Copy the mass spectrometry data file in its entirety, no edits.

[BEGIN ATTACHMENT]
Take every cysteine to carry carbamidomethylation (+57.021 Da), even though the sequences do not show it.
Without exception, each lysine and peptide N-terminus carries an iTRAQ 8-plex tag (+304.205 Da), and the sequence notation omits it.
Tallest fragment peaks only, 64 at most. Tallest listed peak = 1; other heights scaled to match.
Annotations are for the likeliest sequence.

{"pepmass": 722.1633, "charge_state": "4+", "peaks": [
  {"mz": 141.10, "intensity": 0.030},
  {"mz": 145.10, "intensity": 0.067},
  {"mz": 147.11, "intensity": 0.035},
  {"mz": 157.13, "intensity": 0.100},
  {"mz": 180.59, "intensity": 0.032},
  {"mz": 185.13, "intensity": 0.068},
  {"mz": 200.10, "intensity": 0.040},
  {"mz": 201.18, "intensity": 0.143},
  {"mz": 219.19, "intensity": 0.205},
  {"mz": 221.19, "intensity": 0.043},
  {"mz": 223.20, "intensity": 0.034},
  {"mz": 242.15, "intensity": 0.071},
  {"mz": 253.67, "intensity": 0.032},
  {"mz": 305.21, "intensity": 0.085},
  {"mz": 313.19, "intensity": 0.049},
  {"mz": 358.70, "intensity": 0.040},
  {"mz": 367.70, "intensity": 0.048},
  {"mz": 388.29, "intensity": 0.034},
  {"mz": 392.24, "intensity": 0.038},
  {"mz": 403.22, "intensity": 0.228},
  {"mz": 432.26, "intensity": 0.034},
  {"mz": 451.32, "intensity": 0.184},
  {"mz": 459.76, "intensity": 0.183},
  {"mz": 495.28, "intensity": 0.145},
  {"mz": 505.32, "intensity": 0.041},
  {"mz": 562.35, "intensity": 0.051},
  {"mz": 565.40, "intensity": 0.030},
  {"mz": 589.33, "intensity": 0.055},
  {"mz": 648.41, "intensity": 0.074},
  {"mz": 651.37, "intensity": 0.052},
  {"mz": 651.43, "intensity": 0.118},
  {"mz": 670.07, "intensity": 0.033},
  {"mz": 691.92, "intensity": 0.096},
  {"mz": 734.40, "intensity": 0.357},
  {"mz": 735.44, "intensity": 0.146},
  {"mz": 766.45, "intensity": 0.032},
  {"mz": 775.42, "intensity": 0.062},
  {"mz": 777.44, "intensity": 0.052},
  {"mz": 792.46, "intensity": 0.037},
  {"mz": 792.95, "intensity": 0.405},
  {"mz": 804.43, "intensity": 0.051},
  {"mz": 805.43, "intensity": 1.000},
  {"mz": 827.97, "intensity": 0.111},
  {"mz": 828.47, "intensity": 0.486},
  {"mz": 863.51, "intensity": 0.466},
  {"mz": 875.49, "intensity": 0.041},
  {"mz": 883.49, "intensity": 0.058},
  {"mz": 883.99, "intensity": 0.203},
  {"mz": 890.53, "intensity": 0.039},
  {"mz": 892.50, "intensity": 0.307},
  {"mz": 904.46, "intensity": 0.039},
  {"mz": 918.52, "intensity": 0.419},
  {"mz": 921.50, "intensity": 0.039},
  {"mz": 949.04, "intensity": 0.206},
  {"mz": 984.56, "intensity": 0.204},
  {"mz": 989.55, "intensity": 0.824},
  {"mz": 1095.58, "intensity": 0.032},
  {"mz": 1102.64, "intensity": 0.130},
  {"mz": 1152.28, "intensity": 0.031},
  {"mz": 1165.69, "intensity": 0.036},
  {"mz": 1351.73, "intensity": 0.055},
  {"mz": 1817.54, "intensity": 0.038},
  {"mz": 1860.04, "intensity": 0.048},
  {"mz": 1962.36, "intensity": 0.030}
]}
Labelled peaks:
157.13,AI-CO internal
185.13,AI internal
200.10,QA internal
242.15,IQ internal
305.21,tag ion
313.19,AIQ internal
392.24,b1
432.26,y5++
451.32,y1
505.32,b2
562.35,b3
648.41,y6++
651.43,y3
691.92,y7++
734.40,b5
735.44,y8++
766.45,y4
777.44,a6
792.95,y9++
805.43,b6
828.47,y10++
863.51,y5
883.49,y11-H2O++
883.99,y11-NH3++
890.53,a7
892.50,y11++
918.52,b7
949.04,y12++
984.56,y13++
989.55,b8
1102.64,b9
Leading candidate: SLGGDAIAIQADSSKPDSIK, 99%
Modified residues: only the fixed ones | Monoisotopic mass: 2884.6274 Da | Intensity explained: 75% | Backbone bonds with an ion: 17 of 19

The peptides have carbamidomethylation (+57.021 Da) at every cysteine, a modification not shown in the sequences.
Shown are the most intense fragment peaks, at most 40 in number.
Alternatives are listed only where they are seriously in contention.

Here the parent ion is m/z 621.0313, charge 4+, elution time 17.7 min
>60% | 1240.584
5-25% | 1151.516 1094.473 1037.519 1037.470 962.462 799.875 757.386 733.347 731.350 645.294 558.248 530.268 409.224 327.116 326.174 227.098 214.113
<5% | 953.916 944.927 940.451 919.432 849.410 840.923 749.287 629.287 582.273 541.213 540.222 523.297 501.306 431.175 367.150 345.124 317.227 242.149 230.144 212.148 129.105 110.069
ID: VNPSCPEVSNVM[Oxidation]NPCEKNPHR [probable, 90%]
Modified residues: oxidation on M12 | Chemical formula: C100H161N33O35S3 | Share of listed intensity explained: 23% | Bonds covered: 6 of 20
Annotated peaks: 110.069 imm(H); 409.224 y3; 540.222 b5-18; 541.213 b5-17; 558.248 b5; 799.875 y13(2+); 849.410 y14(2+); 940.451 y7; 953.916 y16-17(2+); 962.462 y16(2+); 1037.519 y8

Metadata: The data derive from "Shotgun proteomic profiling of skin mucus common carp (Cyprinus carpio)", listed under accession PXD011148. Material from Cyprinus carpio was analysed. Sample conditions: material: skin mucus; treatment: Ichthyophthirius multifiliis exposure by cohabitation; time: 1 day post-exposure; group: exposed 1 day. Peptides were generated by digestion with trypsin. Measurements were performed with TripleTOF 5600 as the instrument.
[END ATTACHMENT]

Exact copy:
Take every cysteine to carry carbamidomethylation (+57.021 Da), even though the sequences do not show it.
Without exception, each lysine and peptide N-terminus carries an iTRAQ 8-plex tag (+304.205 Da), and the sequence notation omits it.
Tallest fragment peaks only, 64 at most. Tallest listed peak = 1; other heights scaled to match.
Annotations are for the likeliest sequence.

{"pepmass": 722.1633, "charge_state": "4+", "peaks": [
  {"mz": 141.10, "intensity": 0.030},
  {"mz": 145.10, "intensity": 0.067},
  {"mz": 147.11, "intensity": 0.035},
  {"mz": 157.13, "intensity": 0.100},
  {"mz": 180.59, "intensity": 0.032},
  {"mz": 185.13, "intensity": 0.068},
  {"mz": 200.10, "intensity": 0.040},
  {"mz": 201.18, "intensity": 0.143},
  {"mz": 219.19, "intensity": 0.205},
  {"mz": 221.19, "intensity": 0.043},
  {"mz": 223.20, "intensity": 0.034},
  {"mz": 242.15, "intensity": 0.071},
  {"mz": 253.67, "intensity": 0.032},
  {"mz": 305.21, "intensity": 0.085},
  {"mz": 313.19, "intensity": 0.049},
  {"mz": 358.70, "intensity": 0.040},
  {"mz": 367.70, "intensity": 0.048},
  {"mz": 388.29, "intensity": 0.034},
  {"mz": 392.24, "intensity": 0.038},
  {"mz": 403.22, "intensity": 0.228},
  {"mz": 432.26, "intensity": 0.034},
  {"mz": 451.32, "intensity": 0.184},
  {"mz": 459.76, "intensity": 0.183},
  {"mz": 495.28, "intensity": 0.145},
  {"mz": 505.32, "intensity": 0.041},
  {"mz": 562.35, "intensity": 0.051},
  {"mz": 565.40, "intensity": 0.030},
  {"mz": 589.33, "intensity": 0.055},
  {"mz": 648.41, "intensity": 0.074},
  {"mz": 651.37, "intensity": 0.052},
  {"mz": 651.43, "intensity": 0.118},
  {"mz": 670.07, "intensity": 0.033},
  {"mz": 691.92, "intensity": 0.096},
  {"mz": 734.40, "intensity": 0.357},
  {"mz": 735.44, "intensity": 0.146},
  {"mz": 766.45, "intensity": 0.032},
  {"mz": 775.42, "intensity": 0.062},
  {"mz": 777.44, "intensity": 0.052},
  {"mz": 792.46, "intensity": 0.037},
  {"mz": 792.95, "intensity": 0.405},
  {"mz": 804.43, "intensity": 0.051},
  {"mz": 805.43, "intensity": 1.000},
  {"mz": 827.97, "intensity": 0.111},
  {"mz": 828.47, "intensity": 0.486},
  {"mz": 863.51, "intensity": 0.466},
  {"mz": 875.49, "intensity": 0.041},
  {"mz": 883.49, "intensity": 0.058},
  {"mz": 883.99, "intensity": 0.203},
  {"mz": 890.53, "intensity": 0.039},
  {"mz": 892.50, "intensity": 0.307},
  {"mz": 904.46, "intensity": 0.039},
  {"mz": 918.52, "intensity": 0.419},
  {"mz": 921.50, "intensity": 0.039},
  {"mz": 949.04, "intensity": 0.206},
  {"mz": 984.56, "intensity": 0.204},
  {"mz": 989.55, "intensity": 0.824},
  {"mz": 1095.58, "intensity": 0.032},
  {"mz": 1102.64, "intensity": 0.130},
  {"mz": 1152.28, "intensity": 0.031},
  {"mz": 1165.69, "intensity": 0.036},
  {"mz": 1351.73, "intensity": 0.055},
  {"mz": 1817.54, "intensity": 0.038},
  {"mz": 1860.04, "intensity": 0.048},
  {"mz": 1962.36, "intensity": 0.030}
]}
Labelled peaks:
157.13,AI-CO internal
185.13,AI internal
200.10,QA internal
242.15,IQ internal
305.21,tag ion
313.19,AIQ internal
392.24,b1
432.26,y5++
451.32,y1
505.32,b2
562.35,b3
648.41,y6++
651.43,y3
691.92,y7++
734.40,b5
735.44,y8++
766.45,y4
777.44,a6
792.95,y9++
805.43,b6
828.47,y10++
863.51,y5
883.49,y11-H2O++
883.99,y11-NH3++
890.53,a7
892.50,y11++
918.52,b7
949.04,y12++
984.56,y13++
989.55,b8
1102.64,b9
Leading candidate: SLGGDAIAIQADSSKPDSIK, 99%
Modified residues: only the fixed ones | Monoisotopic mass: 2884.6274 Da | Intensity explained: 75% | Backbone bonds with an ion: 17 of 19

The peptides have carbamidomethylation (+57.021 Da) at every cysteine, a modification not shown in the sequences.
Shown are the most intense fragment peaks, at most 40 in number.
Alternatives are listed only where they are seriously in contention.

Here the parent ion is m/z 621.0313, charge 4+, elution time 17.7 min
>60% | 1240.584
5-25% | 1151.516 1094.473 1037.519 1037.470 962.462 799.875 757.386 733.347 731.350 645.294 558.248 530.268 409.224 327.116 326.174 227.098 214.113
<5% | 953.916 944.927 940.451 919.432 849.410 840.923 749.287 629.287 582.273 541.213 540.222 523.297 501.306 431.175 367.150 345.124 317.227 242.149 230.144 212.148 129.105 110.069
ID: VNPSCPEVSNVM[Oxidation]NPCEKNPHR [probable, 90%]
Modified residues: oxidation on M12 | Chemical formula: C100H161N33O35S3 | Share of listed intensity explained: 23% | Bonds covered: 6 of 20
Annotated peaks: 110.069 imm(H); 409.224 y3; 540.222 b5-18; 541.213 b5-17; 558.248 b5; 799.875 y13(2+); 849.410 y14(2+); 940.451 y7; 953.916 y16-17(2+); 962.462 y16(2+); 1037.519 y8

Metadata: The data derive from "Shotgun proteomic profiling of skin mucus common carp (Cyprinus carpio)", listed under accession PXD011148. Material from Cyprinus carpio was analysed. Sample conditions: material: skin mucus; treatment: Ichthyophthirius multifiliis exposure by cohabitation; time: 1 day post-exposure; group: exposed 1 day. Peptides were generated by digestion with trypsin. Measurements were performed with TripleTOF 5600 as the instrument.